- Gram (-), small, slender rod usually straight but may be slightly curved.
- Motile with 1 to 3 polar flagella
- Nosporeforming; non encapsulated
- Stains readily with aniline dyes
- Other strains have abundant polysaccharide capsule
- Present in small numbers in normal intestinal flora and in skin.
- Give rise to blue-green pus
- Aerobic; some strains anaerobic
- Requires an optimum growth temperature of 37oC for 24 hrs incubation period.
- Colonies non-pigmented, large, soft, smooth, spreading and grayish in color.
- Killed by heating at 55oC for 1 hour
- Resistant to penicillin and most broad spectrum antibiotics
- Sensitive to polymyxin B, neomycin, oxytetracycline and streptomycin
Pathology and Symptomatology
- Pulmonary infections
- Swimmer’s Ear
- Burn infections (localized vascular damage, tissue necrosis and bacteremia)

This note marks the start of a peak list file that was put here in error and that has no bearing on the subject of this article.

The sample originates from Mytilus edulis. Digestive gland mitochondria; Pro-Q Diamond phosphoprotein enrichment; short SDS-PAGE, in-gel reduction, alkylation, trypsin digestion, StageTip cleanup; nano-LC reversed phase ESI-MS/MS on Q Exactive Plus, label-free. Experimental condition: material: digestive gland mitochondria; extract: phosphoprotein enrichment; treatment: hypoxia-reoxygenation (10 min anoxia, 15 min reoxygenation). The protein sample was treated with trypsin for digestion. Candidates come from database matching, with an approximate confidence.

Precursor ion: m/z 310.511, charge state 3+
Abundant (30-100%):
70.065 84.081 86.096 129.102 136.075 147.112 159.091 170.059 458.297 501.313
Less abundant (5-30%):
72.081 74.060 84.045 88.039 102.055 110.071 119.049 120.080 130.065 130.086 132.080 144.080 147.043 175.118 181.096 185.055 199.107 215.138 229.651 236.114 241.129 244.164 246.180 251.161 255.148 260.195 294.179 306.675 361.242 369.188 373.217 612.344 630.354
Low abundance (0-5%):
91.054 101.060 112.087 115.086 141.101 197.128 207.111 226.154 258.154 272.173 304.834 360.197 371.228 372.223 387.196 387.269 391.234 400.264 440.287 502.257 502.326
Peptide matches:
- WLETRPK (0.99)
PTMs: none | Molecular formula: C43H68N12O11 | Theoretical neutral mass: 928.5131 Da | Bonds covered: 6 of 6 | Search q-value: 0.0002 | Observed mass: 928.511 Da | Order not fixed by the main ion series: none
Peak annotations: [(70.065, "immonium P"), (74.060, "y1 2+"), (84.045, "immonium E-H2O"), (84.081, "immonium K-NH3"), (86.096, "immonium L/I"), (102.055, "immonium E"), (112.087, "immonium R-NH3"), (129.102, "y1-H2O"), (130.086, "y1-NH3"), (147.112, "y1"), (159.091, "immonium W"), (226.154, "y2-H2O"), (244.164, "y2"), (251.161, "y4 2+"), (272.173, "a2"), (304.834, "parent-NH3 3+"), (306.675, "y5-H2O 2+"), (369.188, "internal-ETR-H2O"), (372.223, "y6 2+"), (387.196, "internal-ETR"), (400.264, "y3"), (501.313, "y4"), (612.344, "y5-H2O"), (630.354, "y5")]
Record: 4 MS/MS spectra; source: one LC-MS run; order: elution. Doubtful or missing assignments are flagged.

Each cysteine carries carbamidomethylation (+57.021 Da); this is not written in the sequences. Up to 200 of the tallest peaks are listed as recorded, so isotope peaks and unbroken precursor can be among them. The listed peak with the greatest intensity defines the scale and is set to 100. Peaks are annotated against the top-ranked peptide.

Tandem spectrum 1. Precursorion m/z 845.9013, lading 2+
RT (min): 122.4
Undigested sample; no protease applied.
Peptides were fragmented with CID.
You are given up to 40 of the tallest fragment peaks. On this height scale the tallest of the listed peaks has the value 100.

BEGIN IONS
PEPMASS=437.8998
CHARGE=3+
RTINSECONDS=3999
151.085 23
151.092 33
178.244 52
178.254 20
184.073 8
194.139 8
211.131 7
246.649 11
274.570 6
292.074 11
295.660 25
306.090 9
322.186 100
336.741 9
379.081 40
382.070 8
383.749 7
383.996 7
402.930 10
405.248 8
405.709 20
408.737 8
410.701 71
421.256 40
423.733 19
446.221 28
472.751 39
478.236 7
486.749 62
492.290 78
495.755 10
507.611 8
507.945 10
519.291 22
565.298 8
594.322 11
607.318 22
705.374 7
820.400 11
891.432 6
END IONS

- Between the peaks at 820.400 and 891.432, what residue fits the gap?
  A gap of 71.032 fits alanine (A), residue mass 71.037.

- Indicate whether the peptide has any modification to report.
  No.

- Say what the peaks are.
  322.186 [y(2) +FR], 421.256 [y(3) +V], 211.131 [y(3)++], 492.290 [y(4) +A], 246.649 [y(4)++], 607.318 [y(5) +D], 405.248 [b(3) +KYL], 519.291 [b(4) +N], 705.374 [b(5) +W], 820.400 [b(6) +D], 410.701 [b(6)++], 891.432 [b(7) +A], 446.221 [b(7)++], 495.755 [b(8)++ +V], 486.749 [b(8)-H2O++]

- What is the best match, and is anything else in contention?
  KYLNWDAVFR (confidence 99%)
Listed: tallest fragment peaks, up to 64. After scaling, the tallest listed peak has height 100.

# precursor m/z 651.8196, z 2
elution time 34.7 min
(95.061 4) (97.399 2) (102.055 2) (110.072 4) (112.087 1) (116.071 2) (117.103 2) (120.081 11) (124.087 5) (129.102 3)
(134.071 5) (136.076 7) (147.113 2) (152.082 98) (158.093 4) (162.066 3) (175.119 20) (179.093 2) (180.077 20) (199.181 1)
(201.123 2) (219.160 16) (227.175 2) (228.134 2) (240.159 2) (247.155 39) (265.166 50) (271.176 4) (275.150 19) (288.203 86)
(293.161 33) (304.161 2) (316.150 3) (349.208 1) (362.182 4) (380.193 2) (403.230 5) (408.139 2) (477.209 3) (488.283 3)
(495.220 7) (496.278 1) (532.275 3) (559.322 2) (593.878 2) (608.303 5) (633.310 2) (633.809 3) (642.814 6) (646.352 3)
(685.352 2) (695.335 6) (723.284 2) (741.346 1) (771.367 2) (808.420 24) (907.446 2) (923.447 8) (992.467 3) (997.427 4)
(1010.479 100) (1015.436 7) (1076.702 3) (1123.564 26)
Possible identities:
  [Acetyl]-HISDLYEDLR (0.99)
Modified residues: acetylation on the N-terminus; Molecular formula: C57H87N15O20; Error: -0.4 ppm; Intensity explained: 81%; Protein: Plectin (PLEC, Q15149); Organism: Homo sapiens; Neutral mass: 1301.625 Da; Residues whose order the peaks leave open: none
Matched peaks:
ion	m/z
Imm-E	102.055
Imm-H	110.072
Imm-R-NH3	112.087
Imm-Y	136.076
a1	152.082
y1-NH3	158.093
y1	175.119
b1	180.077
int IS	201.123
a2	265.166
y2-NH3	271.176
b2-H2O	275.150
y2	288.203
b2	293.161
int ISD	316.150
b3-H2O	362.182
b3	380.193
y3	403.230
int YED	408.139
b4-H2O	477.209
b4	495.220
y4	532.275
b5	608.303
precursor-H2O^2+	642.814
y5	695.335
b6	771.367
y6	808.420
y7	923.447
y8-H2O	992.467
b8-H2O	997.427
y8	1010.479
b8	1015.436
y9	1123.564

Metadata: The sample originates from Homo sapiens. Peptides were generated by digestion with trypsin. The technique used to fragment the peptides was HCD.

- Gastrointestinal and urinary infections
- Eye, central nervous system and musculoskeletal system infections
- Skin lesion which is initially seen as erythematous vesicles that progresses to hemorrhage, necrosis and ulceration.
- For superficial skin lesions – topical Polymyxin B ointment
- For eye infections – strong solutions of polymyxin and streptomycin
- For middle ear infections – polymyxin b and streptomycin solutions; 0.5 to 1% acetic acid as alternative drugs
- For generalized forms of disease multiple drug therapy is recommended.
- 0.5% silver nitrate solution in continuously soaked dressings will reduce the total amount of secondary infection.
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